You and I are polarized at different sides of a discussion, one that we think everyone should be having. The reality is that most people don’t care, it is very low on their radar. It is impossible to fit everyone into a specific category to rate their level of belief and non-belief. We are the specialized minority of people who do care about philosophical truths, but the majority in the middle either accept religion as a family tradition and attend very passively or simply give it up and not ever think about religion again until Christmas when they feel compelled to attend church once a year.

    • Bumpingums

      I heard Tim distinguish several times between adjudicating what might count as evidence and whether or not someone thinks they base their faith on evidence. The main difference being, while someone may not be able to articulate their reasons and evidence for something, it doesn’t follow that they aren’t basing their faith on something. Albeit, it may be that we disagree as to whether someone’s basis is sufficient warrant. It seemed like McGrew was wanting to go down that road several times and Boghossian either didn’t notice the opportunity or wasn’t interested. Since I do not know I can’t say.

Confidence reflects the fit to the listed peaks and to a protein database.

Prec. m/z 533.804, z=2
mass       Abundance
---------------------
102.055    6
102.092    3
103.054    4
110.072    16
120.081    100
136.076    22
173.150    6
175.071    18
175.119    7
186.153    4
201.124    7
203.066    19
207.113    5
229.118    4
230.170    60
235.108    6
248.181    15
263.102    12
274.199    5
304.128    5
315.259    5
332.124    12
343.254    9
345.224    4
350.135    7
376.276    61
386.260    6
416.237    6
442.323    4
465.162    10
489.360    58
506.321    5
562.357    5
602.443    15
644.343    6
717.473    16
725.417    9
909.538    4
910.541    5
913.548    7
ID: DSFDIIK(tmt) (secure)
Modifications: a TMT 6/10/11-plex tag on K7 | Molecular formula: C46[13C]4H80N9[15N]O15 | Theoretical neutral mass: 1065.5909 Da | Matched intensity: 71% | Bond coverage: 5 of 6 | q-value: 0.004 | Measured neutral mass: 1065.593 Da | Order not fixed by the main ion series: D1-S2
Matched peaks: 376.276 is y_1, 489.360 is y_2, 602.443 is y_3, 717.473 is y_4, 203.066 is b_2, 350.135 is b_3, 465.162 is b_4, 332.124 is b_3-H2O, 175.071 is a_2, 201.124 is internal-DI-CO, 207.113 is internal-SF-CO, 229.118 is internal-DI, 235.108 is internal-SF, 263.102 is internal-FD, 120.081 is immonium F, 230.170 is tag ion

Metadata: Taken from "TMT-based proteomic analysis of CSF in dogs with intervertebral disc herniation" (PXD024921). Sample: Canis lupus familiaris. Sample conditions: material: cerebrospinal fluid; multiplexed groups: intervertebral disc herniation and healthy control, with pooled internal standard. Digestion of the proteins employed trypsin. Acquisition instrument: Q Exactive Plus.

Couldn’t Boghossian just come out and ask,”Do you think lay people (billions of them) generally lead a contemplative and reflective life, thinking deeply and clearly about what they have gathered and based their understanding of the world on?” I believe Tim would feel quite comfortable answering this question in the negative. But, again, it’s an entirely different thing to suggest, “Since someone has not thought deeply and clearly about what they have based their view of life on, they have not based their view of life on anything.” I see this mistake happen most often when some men treat women like they aren’t being rational simply because they either don’t know how to articulate their reasons at the moment or are exacerbated and don’t feel like carefully making their thoughts known in a given moment. Boghossian very easily could have clarified by saying, “McGrew, my complaint with religious folks is must like complaints with fideism.”